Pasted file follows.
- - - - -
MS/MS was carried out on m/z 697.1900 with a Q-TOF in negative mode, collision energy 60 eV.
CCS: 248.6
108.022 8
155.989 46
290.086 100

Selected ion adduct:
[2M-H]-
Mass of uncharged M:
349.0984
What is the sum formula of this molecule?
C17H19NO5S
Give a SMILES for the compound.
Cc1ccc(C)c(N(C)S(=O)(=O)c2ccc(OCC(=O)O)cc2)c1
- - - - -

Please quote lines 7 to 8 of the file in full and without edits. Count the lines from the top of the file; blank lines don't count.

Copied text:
[2M-H]-
Mass of uncharged M: